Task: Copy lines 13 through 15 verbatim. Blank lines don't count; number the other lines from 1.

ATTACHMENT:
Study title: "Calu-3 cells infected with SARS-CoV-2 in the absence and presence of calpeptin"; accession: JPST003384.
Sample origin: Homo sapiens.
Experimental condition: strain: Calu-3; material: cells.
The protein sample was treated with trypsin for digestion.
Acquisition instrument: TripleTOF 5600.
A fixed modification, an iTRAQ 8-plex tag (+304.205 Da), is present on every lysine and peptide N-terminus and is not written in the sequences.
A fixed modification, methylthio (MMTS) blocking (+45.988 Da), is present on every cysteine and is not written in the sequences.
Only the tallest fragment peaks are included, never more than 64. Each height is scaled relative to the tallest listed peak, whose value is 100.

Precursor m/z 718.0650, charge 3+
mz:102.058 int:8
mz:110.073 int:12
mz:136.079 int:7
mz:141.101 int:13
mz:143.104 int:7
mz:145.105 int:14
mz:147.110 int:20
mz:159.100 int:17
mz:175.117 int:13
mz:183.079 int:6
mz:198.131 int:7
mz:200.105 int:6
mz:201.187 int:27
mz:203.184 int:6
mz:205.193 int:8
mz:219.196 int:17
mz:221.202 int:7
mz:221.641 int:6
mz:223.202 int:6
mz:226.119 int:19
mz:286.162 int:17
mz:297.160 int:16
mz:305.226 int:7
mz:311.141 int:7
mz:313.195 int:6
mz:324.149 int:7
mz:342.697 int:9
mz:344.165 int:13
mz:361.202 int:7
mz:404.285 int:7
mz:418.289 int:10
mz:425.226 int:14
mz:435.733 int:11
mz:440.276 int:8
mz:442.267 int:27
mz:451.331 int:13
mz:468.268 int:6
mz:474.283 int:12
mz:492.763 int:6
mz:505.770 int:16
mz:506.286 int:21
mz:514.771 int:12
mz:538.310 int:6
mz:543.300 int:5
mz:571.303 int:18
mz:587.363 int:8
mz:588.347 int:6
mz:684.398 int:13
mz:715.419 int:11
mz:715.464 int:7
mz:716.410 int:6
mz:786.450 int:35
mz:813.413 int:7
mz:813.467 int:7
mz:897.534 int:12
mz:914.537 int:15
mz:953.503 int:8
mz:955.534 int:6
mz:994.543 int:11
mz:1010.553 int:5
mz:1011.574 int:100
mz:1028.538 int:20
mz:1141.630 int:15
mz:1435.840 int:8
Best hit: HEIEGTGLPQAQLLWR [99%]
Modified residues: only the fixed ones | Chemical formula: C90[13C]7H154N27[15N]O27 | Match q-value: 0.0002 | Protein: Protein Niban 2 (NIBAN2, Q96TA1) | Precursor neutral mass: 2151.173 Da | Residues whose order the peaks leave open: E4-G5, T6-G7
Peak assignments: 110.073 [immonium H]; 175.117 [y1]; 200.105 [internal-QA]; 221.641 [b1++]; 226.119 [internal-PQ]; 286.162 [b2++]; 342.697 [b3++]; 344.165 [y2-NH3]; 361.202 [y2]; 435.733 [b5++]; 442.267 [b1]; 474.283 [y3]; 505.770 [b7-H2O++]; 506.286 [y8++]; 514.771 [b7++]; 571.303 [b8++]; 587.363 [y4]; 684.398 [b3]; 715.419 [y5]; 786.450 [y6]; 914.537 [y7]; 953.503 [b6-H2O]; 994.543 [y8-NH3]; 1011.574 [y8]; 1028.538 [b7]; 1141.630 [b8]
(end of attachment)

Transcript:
mz:141.101 int:13
mz:143.104 int:7
mz:145.105 int:14